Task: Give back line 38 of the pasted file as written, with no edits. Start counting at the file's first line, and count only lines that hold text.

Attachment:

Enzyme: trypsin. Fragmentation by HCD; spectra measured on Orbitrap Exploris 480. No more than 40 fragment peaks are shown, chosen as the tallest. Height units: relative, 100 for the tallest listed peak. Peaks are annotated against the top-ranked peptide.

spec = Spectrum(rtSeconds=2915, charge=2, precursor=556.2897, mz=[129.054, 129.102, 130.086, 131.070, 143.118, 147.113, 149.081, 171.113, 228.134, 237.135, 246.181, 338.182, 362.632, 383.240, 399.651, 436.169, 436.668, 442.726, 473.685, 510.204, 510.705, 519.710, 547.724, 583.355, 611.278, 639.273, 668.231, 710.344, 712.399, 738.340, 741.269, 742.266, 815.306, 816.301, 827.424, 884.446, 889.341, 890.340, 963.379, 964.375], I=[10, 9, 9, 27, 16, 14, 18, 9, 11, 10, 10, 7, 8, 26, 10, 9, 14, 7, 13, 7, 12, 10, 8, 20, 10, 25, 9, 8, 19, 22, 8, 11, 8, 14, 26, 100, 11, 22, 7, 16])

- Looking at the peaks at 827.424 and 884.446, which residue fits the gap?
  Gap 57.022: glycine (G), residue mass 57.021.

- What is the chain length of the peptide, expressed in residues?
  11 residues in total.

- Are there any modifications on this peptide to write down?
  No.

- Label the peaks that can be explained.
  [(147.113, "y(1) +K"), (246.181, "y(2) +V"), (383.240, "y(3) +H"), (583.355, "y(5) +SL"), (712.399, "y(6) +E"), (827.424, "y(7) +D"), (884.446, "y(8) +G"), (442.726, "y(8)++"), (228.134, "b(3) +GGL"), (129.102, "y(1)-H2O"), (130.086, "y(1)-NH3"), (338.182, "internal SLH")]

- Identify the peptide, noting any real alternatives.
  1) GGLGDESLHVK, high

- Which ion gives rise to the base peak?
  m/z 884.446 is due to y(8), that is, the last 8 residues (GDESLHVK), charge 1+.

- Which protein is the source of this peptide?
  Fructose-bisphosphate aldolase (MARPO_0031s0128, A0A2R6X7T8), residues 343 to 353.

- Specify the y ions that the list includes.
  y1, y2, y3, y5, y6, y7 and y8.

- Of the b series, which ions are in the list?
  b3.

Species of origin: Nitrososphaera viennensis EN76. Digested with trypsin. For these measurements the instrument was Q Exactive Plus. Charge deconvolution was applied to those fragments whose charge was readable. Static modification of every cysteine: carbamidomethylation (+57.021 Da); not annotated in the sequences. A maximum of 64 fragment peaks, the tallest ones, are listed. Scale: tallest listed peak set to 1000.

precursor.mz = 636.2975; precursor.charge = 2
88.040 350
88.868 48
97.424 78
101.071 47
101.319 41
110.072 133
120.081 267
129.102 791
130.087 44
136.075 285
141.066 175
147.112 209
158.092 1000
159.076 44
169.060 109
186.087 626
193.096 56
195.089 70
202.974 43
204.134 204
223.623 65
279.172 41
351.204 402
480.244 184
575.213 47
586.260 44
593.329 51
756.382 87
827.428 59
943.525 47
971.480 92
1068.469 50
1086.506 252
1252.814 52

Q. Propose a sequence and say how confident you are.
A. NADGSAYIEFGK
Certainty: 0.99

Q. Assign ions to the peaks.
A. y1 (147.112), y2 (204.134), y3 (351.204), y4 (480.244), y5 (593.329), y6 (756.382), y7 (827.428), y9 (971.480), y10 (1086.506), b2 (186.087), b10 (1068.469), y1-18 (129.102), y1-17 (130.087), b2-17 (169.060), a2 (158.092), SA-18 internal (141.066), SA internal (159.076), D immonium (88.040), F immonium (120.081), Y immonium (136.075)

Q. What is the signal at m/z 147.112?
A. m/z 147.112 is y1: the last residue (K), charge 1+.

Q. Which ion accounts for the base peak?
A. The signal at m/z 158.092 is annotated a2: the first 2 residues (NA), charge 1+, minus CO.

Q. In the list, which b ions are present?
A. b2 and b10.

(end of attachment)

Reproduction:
186.087 626